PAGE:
Plasma cyclic adenosine 3':5'-monophosphate response to isoproterenol and glucagon in hyperkinetic borderline (labile) hypertension.
The hemodynamic changes observed in patients with the "hyperkinetic" form of borderline (labile) essential hypertension (BEH) could be related to the hyperresponsiveness of cardiac beta-adrenergic receptors to catecholamines. The isoproterenol-induced increase in plasma cyclic adenosine 3':5'-monophosphate (cAMP) reflects the response of adenylate cyclase to beta-adrenergic stimulation, whereas a non-beta-receptor-mediated increase occurs with the administration of glucagon. Both substances were infused into 13 control subjects and 14 patients with the hyperkinetic form of BEH before and after propranolol administration. Baseline plasma cAMP concentrations were comparable in both groups. After 30 minutes of isoproterenol infusion (20 ng/kg per min) a significantly higher increase in plasma cAMP and heart rate and a smaller decrease in diastolic blood pressure were seen in this type of BEH than in control subjects. The increase in plasma cAMP and in heart rate correlated positively when all subjects were considered together. Propranolol abolished hemodynamic and humoral responses to a similar degree in both groups. The plasma cAMP responses to glucagon (200 ng/kg per min) were slightly lower in our patients with BEH than in control subjects and were not suppressed by propranolol. The data are compatible with a hyperreactivity of the beta-adrenergic receptors or of the adenylate cyclase or both in hyperkinetic BEH and could correspond to the previously observed exaggerated beta-adrenergic drive to the heart in this type of hypertension. The non-beta-receptor-mediated rise in plasma cAMP (glucagon), however, remains comparable in control subjects and BEH.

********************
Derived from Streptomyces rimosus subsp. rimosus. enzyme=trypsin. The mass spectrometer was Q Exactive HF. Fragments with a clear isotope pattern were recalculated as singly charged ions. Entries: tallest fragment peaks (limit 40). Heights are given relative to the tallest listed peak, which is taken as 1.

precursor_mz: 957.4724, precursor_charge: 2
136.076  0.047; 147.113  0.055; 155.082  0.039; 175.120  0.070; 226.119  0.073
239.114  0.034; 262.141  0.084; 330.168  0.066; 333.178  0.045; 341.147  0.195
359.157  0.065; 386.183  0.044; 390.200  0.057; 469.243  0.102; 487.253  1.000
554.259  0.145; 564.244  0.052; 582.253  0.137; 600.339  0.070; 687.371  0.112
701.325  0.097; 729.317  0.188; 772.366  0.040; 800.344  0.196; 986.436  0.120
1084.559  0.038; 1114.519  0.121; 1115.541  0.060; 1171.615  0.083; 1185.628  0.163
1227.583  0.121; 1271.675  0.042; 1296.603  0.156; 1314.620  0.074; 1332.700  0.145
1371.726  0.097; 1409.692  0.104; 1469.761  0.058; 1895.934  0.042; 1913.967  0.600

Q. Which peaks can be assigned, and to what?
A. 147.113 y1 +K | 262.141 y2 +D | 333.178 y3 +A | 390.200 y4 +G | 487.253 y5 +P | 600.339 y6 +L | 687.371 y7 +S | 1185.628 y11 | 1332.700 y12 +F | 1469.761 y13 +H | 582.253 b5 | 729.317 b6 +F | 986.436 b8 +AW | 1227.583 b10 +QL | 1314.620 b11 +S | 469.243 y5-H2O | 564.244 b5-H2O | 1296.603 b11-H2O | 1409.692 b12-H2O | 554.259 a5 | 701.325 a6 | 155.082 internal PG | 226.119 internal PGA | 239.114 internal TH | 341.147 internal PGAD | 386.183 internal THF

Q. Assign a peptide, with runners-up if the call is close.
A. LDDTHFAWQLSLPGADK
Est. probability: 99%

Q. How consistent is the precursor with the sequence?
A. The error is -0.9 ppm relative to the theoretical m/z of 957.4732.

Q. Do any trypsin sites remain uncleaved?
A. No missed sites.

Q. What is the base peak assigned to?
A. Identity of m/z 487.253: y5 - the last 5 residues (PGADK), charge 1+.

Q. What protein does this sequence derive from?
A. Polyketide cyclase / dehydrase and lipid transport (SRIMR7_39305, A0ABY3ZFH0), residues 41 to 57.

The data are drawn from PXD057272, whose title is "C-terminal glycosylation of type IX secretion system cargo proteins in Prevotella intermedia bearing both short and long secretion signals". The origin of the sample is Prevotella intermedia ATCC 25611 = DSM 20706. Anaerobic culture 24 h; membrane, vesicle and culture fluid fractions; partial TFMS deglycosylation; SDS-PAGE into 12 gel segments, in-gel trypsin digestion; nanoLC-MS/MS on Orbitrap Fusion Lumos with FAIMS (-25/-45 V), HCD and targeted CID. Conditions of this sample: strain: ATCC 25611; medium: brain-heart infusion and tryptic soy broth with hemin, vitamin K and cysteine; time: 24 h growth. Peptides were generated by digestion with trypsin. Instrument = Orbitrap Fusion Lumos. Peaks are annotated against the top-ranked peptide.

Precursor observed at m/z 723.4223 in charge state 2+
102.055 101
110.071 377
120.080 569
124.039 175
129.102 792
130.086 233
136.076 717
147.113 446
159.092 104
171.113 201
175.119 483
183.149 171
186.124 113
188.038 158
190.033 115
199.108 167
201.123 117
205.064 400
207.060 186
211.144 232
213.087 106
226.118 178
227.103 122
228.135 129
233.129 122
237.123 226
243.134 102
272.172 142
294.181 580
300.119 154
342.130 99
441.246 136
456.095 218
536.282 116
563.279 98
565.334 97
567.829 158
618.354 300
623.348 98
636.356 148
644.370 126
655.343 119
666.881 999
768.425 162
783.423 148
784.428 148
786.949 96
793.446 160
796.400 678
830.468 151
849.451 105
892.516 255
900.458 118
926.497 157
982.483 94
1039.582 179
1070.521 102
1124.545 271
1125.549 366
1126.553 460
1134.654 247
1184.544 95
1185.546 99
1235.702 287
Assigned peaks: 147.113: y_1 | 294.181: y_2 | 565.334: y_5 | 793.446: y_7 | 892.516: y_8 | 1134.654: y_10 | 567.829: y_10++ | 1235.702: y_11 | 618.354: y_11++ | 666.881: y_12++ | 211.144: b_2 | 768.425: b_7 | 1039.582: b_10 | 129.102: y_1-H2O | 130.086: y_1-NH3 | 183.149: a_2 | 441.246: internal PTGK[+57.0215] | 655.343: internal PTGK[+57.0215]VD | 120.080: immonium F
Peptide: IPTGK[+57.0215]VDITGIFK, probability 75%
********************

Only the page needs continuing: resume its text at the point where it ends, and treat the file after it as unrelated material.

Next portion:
- Copyright © 1976 by American Heart Association